The Green Chimneys Projects
Understanding Nature-Based Interventions in Treatment Environments
Brewster, New York's Green Chimneys is a residential treatment and special education facility for students with serious psychosocial challenges. Here, we worked with partners like Tufts University to assess the animal- and horticultural-based interventions the facility specializes in. We believe the research and ingenuity achieved by collaborating with partners like Tufts is needed to uncover unique insights and develop more effective interventions.
About Our Research
We leverage cross-institutional collaboration to address some of today’s most pressing challenges, producing interdisciplinary solutions that influence policymakers to effectively serve the public good. From Stanford to UChicago to NYU, we’ve refined our collaborative process through years of mutually beneficial relationships with institutions nationwide to understand and address challenges like climate change, HIV and youth homelessness.
DU’s current research efforts have been featured in news outlets like The New York Times. They include…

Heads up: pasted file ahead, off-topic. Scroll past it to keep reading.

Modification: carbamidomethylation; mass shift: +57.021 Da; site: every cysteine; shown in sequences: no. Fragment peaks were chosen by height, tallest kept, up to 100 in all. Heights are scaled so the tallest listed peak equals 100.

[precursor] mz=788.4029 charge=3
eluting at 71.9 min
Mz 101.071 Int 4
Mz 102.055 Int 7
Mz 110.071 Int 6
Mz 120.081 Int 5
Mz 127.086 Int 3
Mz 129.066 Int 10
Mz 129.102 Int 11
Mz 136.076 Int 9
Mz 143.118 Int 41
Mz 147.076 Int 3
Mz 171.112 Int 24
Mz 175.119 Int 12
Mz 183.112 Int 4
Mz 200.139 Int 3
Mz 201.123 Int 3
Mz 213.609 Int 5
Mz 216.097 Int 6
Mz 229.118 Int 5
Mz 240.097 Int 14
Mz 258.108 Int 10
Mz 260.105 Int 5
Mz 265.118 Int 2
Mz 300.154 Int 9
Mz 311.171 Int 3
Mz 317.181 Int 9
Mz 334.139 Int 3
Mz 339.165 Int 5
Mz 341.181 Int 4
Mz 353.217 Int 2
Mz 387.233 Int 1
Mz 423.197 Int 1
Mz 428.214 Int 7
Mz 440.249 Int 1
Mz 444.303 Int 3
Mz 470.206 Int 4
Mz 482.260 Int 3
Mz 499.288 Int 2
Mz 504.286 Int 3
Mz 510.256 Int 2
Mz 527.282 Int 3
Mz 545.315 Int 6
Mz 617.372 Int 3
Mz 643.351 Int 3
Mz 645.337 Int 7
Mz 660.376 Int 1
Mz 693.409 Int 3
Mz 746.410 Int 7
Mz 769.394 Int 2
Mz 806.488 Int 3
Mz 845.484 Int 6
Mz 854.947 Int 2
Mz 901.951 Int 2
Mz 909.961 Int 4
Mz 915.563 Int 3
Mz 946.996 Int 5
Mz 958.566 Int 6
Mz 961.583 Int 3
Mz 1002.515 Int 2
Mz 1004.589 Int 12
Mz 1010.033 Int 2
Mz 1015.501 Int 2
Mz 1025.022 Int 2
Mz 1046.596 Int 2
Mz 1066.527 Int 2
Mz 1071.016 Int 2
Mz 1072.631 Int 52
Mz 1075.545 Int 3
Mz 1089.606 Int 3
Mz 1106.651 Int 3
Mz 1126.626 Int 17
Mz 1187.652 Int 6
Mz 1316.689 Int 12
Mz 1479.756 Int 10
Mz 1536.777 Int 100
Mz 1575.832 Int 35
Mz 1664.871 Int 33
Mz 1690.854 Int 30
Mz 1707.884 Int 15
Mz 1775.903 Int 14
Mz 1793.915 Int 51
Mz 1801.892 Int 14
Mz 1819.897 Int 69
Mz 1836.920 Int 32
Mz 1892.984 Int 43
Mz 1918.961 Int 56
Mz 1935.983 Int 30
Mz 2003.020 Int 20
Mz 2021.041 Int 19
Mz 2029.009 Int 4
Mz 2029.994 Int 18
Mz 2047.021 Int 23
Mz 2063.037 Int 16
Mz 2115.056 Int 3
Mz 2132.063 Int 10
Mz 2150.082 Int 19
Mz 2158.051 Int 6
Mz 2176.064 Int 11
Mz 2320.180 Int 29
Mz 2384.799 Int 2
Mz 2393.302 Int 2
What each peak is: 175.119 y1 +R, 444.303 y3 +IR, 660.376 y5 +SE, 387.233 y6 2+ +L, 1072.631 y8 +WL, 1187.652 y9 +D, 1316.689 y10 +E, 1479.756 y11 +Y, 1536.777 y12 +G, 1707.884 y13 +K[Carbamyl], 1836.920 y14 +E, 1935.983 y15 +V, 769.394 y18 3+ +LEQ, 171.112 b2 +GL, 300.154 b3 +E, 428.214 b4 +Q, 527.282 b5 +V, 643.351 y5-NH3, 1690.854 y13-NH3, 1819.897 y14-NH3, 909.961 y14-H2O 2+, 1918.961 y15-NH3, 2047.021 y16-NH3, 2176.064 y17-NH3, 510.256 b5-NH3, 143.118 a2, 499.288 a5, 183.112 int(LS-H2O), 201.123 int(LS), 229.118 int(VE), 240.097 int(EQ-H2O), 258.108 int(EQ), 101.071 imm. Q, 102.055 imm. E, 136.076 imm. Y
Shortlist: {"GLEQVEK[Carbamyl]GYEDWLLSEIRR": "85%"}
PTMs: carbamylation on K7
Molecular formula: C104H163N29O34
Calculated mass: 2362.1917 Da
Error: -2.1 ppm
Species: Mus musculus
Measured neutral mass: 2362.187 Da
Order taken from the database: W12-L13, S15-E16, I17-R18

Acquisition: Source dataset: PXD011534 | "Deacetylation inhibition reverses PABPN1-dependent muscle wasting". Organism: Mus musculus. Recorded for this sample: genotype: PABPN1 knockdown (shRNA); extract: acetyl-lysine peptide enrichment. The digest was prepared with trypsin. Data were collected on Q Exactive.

- exploring the effects of felony disenfranchisement.
- employing lasers as the medium for quantum science.
- using theatre to heal and rehabilitate inmates.
About the Project
Green Chimneys is a summer camp and residential treatment facility that believes in the healing power of nature. As such, it's an ideal place to explore the effectiveness of interventions that rely on contact and connection with animals, plants and the surrounding environment.
As part of the effort to study the use of these types of interventions, we developed a new methodology suited to such a complex clinical environment. The methodology was designed to measure self-regulation skills and positive youth development, which revealed insights into the use of environment-based interventions.
This project is a collaboration between the University of Denver, Tufts University, Oregon State University and Green Chimneys.
Kevin Morris is a research associate professor with the University of Denver's Graduate School of Social Work and the Institute for Human Animal Connection, where he serves as American Humane Endowed Chair. His work explores the various ways in which humans and animals are intertwined, with a particular focus on animal-assisted interventions and the reciprocal impacts between companion animals and communities.